Despite Clover’s remarks—he is after all, commenting upon the often problematic interactions between legal and aesthetic codes of ownership/theft—Cutting Across Media is notable in the insight it provides into hip-hop and rap’s participation in appropriation art and collage culture. Davis Schneiderman discusses DJ Danger Mouse (author of the The Grey Album, a mashup of rapper Jay-Z’s The Black Album and The Beatles’s The White Album) alongside William S. Burroughs and McLeod’s interview with Public Enemy goes beyond the perennial sampling lawsuit example the most outspoken leaders in the debate love to share. Most forcefully, one can read here in the artist’s voice how the rising cost of sampling clearance made their early work impossible and altered their sound notably.

Nevertheless, the ideology Wirtén critiques shines through in the collection again and again. For example, Jeff Chang writes:

“Freedom of expression” is often described as a positive right to receive and disseminate information and ideas, as well as a negative right preventing curbs to their flows within society. But freedom of expression may also describe aspects of artistic expression that encompass their inspiration, production, dissemination, and reception.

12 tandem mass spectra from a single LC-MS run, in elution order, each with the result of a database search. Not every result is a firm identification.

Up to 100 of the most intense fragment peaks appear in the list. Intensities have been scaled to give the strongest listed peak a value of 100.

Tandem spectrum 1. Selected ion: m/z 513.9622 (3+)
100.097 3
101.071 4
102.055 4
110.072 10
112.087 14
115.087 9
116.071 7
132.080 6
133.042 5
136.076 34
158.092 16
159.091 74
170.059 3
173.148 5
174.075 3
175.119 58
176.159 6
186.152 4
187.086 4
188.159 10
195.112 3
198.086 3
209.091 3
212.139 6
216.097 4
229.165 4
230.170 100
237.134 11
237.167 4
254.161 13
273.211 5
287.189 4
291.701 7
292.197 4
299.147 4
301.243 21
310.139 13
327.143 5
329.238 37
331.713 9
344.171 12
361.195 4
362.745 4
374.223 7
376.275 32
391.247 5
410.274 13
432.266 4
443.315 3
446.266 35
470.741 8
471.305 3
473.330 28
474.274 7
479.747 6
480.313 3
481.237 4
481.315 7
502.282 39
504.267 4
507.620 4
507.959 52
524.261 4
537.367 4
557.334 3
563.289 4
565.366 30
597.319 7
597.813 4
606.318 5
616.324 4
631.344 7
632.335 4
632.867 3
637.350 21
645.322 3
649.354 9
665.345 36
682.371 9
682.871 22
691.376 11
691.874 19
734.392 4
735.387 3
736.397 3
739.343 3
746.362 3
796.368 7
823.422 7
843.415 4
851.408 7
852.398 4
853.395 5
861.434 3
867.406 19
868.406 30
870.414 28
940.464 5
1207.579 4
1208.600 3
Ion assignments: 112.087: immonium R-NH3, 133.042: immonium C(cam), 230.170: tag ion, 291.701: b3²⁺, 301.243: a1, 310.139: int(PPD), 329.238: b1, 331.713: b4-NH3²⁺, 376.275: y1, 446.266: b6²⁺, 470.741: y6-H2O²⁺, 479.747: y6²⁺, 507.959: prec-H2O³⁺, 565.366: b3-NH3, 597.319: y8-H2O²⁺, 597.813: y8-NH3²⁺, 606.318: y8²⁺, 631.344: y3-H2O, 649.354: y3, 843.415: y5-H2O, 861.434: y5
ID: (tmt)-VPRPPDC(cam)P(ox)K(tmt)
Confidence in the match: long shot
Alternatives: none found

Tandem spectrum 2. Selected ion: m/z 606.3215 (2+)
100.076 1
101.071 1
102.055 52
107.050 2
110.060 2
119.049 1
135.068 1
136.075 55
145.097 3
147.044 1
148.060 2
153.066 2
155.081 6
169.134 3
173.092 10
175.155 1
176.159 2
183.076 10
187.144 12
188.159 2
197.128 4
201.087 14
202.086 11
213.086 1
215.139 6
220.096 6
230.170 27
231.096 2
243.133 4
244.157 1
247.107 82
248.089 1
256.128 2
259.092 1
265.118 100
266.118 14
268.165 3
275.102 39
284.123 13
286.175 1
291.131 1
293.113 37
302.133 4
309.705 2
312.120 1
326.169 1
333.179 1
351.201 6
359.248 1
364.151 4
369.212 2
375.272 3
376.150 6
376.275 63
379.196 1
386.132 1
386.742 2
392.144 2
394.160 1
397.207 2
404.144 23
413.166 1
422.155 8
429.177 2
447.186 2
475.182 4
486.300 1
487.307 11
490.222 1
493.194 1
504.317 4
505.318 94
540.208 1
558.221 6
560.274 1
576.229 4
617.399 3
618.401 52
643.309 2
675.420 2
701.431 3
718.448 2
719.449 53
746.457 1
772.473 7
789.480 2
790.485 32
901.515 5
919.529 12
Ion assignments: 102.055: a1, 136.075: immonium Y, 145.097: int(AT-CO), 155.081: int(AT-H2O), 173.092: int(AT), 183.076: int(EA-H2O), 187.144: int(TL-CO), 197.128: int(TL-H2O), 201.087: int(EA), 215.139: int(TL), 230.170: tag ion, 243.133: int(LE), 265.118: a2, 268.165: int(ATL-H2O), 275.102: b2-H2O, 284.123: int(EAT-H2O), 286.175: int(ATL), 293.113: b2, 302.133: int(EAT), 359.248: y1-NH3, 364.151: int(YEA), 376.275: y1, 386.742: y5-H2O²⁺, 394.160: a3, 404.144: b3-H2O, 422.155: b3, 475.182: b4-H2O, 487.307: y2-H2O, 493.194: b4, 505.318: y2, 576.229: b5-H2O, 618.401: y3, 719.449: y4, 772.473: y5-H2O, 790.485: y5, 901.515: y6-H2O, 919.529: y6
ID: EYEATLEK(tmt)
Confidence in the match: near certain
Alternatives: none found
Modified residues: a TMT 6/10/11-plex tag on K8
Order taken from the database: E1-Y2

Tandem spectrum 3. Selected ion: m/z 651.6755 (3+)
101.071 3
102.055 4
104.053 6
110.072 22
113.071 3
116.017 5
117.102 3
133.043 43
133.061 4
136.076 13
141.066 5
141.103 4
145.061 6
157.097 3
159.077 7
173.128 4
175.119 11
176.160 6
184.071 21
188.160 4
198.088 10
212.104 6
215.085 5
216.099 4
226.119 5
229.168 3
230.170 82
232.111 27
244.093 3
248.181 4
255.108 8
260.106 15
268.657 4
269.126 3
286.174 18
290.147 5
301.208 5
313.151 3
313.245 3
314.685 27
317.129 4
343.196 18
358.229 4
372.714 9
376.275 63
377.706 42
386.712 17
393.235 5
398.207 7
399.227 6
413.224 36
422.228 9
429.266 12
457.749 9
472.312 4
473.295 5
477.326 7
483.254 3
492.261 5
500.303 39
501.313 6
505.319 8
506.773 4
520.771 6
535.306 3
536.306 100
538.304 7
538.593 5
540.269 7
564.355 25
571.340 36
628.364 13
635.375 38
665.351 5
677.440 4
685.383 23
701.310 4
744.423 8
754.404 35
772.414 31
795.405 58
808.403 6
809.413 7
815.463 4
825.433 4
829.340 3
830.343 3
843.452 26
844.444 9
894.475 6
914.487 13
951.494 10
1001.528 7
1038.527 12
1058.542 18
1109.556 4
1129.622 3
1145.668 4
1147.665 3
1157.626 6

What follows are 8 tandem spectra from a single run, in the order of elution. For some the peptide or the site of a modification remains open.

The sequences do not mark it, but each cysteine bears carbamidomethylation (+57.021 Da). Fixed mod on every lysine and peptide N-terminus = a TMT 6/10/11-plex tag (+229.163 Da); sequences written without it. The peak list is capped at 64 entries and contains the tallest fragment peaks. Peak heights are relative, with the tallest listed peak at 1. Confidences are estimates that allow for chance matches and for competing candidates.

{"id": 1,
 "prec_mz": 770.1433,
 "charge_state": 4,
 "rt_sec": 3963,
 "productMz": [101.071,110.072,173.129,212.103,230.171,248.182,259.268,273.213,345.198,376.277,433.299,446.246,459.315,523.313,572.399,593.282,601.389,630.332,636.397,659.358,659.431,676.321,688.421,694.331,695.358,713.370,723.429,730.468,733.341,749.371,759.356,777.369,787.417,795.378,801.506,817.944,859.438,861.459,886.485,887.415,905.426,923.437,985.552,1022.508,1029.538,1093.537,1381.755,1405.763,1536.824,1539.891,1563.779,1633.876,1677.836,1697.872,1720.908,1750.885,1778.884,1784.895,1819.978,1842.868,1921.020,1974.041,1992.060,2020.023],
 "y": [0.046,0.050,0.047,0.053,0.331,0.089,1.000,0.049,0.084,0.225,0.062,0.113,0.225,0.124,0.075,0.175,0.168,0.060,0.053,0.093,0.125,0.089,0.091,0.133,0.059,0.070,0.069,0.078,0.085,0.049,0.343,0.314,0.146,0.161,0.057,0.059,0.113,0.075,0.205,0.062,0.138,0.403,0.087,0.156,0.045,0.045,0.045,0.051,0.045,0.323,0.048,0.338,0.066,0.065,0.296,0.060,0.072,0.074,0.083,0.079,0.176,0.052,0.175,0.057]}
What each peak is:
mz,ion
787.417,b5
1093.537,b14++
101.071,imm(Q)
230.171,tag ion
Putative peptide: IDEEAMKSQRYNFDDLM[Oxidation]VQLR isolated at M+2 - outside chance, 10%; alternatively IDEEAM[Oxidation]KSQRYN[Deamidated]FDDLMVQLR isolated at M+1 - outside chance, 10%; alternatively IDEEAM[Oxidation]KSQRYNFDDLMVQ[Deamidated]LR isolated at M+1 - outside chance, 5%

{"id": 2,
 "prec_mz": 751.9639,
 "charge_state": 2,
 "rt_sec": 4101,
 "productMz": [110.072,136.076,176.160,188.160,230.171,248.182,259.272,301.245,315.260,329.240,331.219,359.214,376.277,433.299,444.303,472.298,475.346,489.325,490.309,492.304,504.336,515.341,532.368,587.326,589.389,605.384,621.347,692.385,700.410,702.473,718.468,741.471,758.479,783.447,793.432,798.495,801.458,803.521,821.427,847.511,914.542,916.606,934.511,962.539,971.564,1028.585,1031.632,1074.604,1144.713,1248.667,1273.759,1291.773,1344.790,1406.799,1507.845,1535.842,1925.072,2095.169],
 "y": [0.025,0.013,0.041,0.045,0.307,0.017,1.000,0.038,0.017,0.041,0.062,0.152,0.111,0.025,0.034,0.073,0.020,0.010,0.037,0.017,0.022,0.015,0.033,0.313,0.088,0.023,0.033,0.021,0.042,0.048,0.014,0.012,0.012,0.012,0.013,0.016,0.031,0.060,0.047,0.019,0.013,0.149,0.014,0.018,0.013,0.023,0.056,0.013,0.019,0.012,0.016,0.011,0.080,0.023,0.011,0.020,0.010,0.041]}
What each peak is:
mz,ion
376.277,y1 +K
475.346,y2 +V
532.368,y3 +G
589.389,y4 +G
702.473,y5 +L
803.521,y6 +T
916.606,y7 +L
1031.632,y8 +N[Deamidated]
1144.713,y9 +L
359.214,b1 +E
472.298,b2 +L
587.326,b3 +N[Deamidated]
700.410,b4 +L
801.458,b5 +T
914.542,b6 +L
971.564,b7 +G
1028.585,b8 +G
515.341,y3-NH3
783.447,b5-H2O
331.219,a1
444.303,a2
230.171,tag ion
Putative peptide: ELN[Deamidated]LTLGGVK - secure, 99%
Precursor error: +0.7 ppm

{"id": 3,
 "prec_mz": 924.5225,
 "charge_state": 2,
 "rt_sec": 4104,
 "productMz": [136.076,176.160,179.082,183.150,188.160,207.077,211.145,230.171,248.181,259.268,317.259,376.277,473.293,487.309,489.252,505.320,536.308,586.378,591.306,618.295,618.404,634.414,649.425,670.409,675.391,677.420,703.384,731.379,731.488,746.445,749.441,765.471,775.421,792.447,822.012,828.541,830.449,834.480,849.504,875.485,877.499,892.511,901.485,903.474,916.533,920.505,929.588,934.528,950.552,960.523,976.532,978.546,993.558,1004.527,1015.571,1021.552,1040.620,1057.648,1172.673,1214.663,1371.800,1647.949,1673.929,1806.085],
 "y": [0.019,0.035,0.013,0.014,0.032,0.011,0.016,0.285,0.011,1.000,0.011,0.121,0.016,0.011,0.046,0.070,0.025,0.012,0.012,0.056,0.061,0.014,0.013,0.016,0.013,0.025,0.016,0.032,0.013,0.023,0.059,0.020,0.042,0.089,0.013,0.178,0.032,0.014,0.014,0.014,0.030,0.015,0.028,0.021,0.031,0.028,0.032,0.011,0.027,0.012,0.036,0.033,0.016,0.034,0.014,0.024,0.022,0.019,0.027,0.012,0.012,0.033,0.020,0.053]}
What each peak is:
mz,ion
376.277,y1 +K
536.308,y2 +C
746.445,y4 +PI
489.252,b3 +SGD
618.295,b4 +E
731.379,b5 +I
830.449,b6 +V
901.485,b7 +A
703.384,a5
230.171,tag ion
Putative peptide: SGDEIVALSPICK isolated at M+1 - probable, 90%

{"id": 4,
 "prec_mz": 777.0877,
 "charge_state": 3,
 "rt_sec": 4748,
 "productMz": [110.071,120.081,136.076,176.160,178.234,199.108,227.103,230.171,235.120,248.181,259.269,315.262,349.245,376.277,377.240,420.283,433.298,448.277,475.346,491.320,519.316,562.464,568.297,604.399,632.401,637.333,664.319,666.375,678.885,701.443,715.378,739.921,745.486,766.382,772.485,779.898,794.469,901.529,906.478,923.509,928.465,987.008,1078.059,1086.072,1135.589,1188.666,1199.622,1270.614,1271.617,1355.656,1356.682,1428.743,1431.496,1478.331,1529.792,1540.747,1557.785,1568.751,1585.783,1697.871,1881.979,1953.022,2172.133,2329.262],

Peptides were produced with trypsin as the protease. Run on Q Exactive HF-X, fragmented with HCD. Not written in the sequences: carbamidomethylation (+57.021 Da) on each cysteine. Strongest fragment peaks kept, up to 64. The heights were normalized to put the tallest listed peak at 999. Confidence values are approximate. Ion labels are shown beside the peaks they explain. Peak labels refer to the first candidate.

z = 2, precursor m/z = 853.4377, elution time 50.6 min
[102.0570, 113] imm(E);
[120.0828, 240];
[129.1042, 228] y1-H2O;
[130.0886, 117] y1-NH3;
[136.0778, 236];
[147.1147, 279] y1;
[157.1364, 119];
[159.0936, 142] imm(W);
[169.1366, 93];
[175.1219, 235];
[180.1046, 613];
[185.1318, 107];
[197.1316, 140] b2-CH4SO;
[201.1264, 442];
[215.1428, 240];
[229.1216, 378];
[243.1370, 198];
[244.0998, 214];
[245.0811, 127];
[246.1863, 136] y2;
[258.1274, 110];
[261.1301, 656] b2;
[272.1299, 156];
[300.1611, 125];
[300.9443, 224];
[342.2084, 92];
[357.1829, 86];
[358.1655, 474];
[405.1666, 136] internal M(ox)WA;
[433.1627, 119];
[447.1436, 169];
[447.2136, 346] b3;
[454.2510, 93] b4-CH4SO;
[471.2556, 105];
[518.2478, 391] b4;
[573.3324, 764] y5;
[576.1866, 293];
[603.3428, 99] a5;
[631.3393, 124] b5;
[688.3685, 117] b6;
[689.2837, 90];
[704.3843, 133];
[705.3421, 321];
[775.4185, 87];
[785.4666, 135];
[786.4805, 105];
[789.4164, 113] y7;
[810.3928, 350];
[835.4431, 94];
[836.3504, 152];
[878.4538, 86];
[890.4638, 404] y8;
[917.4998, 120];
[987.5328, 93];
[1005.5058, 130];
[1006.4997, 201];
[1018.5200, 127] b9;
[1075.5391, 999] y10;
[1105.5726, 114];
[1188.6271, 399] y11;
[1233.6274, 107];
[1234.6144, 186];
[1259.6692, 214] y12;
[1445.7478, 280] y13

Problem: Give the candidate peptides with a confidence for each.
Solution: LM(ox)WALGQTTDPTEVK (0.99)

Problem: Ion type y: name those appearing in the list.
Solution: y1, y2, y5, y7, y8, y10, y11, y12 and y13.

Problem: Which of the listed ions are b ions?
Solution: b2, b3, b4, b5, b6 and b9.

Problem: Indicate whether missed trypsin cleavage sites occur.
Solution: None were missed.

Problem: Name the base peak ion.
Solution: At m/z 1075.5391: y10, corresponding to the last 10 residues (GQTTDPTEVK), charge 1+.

Chang argues that freedom of expression might belong more in a discourse of “cultural rights, communication rights, human rights, and moral and legal rights.” Cutting Across Media delights in discipline-shaking passages like these, but until more global and fewer “freedom” and “rights” rhetoric-happy non-Western perspectives make their way into a work such as this, Cutting Across Media cannot be absolutely everything it strives to be. All credit to scale of the debate it imagines, the book only begins to sketch a course of action if we are to “intervene and interrupt social conventions in a way that is political” (Benjamin), if we are to reclaim the cultures we can observe being increasingly monopolized, monetized, and managed on a global scale.